Rosie believes her brother is innocent, and eventually starts to convince Sgt. Ferguson. This is where the picture really took a nosedive for me. Sheila Ryan is nice to look at, but she’s a completely unconvincing actress. Beaumont is even worse. He brings the same gravitas to his role as Sgt. Ferguson that he did to the scenes on TV a decade later in which he punished Wally and The Beav. Watching his scenes is like watching grass grow, and he and Sheila Ryan are the protagonists of Railroaded, not bit players.

With no one to root for, the only enjoyment I got out of Railroaded was watching John Ireland’s scenes, especially the ones with Jane Randolph. With the heat on, Duke orders Clara to hole up and stay off the booze. He’s planning one last score — a robbery of the Club Bombay, where the vigorish from Ainsworth’s bookie shops goes. Duke figures he can get revenge on Ainsworth and make off with $30 to $40 grand, which he’ll use to finance his and Clara’s getaway to South America. Of course, he can’t keep Clara off the sauce, but things aren’t all bad, since occasionally something exciting happens, like a vicious catfight Clara gets into with Rosie that Duke impassively watches while hidden:

Railroaded is a pretty typical P.R.C. product. The sets look like they’re made out of cardboard, the dialogue is stilted, the music is awful, and actors who can carry a scene are in the minority. Stretches of the film are entertaining, and occasionally the cinematography and editing create suspense and some real excitement, but overall, this isn’t one of Mann’s better pictures. There are plenty of people who champion the film, but for me, if a picture doesn’t have decent actors and strong characterizations, it doesn’t hang together. A few great scenes do not a great film make.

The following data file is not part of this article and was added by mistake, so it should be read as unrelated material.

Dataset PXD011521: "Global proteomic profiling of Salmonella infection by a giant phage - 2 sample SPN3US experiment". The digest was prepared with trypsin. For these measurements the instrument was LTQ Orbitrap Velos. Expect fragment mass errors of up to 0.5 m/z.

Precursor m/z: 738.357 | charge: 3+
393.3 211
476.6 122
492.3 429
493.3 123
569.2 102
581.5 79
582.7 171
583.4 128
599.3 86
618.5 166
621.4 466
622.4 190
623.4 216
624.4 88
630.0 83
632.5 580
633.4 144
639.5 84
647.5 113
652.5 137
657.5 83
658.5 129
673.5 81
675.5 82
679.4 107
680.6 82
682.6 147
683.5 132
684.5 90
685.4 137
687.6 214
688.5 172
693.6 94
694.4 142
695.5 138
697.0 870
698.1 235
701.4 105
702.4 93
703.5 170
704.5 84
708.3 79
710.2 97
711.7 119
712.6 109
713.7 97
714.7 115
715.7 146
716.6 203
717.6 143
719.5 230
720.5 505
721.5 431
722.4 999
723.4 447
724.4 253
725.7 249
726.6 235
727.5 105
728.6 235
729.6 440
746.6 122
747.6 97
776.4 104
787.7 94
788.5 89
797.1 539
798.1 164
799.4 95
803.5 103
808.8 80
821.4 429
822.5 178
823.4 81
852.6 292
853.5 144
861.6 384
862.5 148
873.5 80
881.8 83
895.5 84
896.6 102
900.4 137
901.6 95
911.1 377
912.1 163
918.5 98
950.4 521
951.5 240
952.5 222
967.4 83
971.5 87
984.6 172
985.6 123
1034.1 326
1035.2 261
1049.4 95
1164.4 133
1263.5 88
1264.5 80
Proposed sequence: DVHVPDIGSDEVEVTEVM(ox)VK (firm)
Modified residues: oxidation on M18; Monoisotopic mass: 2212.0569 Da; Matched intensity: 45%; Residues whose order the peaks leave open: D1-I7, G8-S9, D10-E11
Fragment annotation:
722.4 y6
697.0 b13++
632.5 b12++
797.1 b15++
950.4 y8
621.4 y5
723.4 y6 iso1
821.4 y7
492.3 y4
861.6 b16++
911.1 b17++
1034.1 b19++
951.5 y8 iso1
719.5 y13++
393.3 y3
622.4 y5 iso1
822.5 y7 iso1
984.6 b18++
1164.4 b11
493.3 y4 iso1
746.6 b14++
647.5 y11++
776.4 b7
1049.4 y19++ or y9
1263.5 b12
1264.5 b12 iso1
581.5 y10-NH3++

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The Lady Confesses (May 16, 1945)

HughesMary Beth Hughes appeared in dozens of films from 1939 onward as a second- or third-billed actress (including films in the Charlie Chan, Cisco Kid, and Michael Shayne series), but in director Sam Newfield’s P.R.C. production The Lady Confesses she gets to strut her limited but charming stuff in a lead role. A natural redhead, Hughes usually appeared onscreen as a platinum blonde. Her round cheeks, big eyes, and moxie made up for what she lacked as a thespian.

When The Lady Confesses begins, Vicki McGuire (Hughes) receives a visit from a woman named Norma (Barbara Slater), who turns out to be the wife of Vicki’s fiancé, Larry Craig (Hugh Beaumont). Norma has been missing for seven years and was presumed dead. Nasty Norma tells little sweetheart Vicki that she won’t let anyone marry her Larry, even though she doesn’t care for him one bit. Vicki runs off to find Larry, who has been stumbling around a nightclub, three sheets to the wind, generally making an ass of himself. When she finds him and wakes him up, they go to Norma’s apartment to sort things out with her. When they arrive, however, the place is lousy with cops, and Norma lies dead, strangled with a piece of wire. To convince the police of his innocence, Larry takes them to the club where he had been dead drunk for the past several hours. Everyone there admits having seen him, except for the club owner, the shady Lucky Brandon (Edmund MacDonald), who denies having seen Larry, even though Larry had talked to him and asked him for permission to sleep it off in his office. Later, under police questioning, Brandon admits he knew the dead woman, and that she had lent him $10,000 to start up the club, and had recently returned to collect interest on the loan. Suspicious of Brandon, Vicki goes undercover in his club. She waits tables, sings a few songs, and even begins to feel herself falling under his dangerous sway.

The Lady Confesses is an average bottom-of-the-bill noir, but it moves at a nice clip and Hughes is cute. Also, you get to see Beaumont (who would go on to play everyone’s favorite sitcom dad, Ward Cleaver) act totally wasted for the first 10 minutes, which is fun.

A note on the title of the film; contextually it makes no sense. Both Ladies of the Night and Undercover Girl were considered. The first might have implied that the film was about prostitutes. The second actually would have been fitting. But I suppose the point is to get asses in the seats, not to give people an accurate idea of what they’re going to be seeing, especially when it’s a Poverty Row production.